So, finally, is history made by great men, or by great super-human forces? Don’t take my word for it, nor that of mere historians. Listen, instead, to Otto Eduard Leopold, Prince of Bismarck, the Iron Chancellor of Germany, who learnt a thing or two about statecraft while effectively running Europe for the years between 1862 and 1890. Picture him glowering at you with fiery eyes below enormous beetling eyebrows, and thundering the words like some ancient prophecy of doom, from behind the most formidable moustache of all time, in a thick Teutonic accent: “A statesman has not to make history,” he begins in a low rumble, but his voice rises gradually as he continues, and ends in a ringing crescendo: “ but if, ever, in the events around him, he hears the sweep of the mantle of God, then he must jump up and catch at its hem.”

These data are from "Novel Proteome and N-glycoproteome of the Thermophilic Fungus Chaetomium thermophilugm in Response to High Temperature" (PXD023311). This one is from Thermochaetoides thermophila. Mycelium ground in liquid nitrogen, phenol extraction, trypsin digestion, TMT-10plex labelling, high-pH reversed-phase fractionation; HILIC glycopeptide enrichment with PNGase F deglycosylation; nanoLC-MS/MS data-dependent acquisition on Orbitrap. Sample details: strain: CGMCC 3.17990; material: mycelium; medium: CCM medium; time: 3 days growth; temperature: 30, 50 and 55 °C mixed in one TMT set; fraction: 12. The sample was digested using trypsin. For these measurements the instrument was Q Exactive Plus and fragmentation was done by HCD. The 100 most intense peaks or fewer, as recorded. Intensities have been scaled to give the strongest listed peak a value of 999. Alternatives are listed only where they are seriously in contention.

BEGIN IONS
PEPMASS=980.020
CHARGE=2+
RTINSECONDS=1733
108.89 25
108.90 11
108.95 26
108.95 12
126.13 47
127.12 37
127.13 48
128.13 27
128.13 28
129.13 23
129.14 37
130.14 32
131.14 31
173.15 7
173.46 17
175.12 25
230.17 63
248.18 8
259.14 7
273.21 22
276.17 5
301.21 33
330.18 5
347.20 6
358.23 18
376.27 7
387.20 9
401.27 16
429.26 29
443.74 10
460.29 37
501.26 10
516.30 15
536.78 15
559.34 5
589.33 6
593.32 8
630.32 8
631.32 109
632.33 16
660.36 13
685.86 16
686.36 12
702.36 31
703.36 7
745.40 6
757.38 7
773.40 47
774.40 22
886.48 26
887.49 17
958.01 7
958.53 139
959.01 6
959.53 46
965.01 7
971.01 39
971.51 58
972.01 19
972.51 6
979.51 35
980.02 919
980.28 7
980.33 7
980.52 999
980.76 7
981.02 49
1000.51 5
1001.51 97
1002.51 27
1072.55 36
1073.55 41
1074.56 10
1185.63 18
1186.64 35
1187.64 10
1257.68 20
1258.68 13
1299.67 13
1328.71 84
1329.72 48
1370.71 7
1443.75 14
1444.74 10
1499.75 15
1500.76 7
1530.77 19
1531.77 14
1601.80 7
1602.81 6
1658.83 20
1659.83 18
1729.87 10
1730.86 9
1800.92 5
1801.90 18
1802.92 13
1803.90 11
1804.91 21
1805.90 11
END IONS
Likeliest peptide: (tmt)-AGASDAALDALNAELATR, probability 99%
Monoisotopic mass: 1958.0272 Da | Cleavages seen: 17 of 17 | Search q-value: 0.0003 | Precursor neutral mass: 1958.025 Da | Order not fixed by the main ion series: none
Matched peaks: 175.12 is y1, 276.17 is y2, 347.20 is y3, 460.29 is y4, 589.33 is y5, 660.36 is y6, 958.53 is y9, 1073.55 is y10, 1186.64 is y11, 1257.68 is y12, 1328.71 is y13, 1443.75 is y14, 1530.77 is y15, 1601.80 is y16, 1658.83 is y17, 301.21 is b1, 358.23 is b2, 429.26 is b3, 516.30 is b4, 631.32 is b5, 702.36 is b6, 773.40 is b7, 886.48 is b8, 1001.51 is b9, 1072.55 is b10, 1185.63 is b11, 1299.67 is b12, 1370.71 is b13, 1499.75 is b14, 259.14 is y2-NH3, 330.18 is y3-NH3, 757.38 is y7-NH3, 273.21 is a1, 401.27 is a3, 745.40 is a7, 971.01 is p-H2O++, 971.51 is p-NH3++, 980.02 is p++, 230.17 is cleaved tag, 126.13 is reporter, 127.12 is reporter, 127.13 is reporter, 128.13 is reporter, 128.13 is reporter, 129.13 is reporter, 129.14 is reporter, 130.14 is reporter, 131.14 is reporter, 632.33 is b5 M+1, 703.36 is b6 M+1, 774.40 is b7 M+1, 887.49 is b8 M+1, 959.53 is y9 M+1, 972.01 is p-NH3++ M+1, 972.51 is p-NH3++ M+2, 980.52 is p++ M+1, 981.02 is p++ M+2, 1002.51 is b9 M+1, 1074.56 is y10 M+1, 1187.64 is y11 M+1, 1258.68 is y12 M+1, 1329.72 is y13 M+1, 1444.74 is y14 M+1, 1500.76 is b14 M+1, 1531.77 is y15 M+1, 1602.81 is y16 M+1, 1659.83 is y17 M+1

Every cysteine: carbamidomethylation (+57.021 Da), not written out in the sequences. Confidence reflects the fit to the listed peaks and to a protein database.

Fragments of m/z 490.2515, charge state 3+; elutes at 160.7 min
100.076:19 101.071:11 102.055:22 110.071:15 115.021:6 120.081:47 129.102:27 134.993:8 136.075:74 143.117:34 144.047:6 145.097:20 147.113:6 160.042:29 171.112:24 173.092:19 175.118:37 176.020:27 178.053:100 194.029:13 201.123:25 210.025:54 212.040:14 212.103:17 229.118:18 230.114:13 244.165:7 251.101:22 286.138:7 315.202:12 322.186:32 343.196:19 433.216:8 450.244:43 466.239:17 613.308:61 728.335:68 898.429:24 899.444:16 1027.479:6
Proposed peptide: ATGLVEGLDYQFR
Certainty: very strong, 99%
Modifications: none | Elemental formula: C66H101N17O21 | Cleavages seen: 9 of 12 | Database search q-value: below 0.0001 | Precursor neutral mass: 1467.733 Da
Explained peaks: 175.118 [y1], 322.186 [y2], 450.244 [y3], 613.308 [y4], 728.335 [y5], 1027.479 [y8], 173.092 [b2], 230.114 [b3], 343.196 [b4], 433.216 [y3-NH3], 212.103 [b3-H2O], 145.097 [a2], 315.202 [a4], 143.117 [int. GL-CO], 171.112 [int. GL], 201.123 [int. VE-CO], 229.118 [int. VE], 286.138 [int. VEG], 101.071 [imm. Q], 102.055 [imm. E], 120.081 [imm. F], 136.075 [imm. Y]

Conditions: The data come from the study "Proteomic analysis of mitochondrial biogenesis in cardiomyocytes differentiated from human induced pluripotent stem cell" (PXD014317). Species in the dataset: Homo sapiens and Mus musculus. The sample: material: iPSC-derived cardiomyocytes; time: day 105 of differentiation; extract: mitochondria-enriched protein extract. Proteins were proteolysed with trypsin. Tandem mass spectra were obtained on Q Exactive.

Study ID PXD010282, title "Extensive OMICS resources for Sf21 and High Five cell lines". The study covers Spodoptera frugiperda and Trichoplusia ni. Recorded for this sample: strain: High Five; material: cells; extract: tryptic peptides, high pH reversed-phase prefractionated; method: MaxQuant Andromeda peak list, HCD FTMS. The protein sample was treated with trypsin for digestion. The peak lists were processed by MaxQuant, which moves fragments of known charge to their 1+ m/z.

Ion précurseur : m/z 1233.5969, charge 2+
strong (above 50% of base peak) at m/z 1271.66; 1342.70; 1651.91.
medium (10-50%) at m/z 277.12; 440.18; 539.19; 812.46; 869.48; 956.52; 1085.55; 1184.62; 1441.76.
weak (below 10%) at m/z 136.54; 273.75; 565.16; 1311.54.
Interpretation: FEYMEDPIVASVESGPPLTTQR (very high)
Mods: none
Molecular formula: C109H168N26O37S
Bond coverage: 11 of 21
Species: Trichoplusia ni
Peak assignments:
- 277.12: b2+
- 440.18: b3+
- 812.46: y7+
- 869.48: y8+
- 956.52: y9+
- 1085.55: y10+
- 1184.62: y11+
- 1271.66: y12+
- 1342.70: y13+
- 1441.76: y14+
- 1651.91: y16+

The mantles that great men cling on to are the coattails of Clio, the muse of History; that sweep that Bismarck heard is the whisper of broad historical trends. Broad trends, mind you. It is possible to predict, based on a sound knowledge of current affairs, if the political sentiment of a nation is going to be liberal or conservative, preoccupied with individual liberty or in social justice, over the next five years; pundits eke out a living out of such expertise. It is nearly impossible, however, to predict whether an individual teenager is going to lean to the left or right when he grows up.
In an alternative universe, one, perhaps in which I discovered Ayn Rand as a teenager rather than John Steinbeck, I may have agreed with the core premise of this book. In the present one, I didn’t, and so I don’t. But I think I would enjoy reading it in any universe.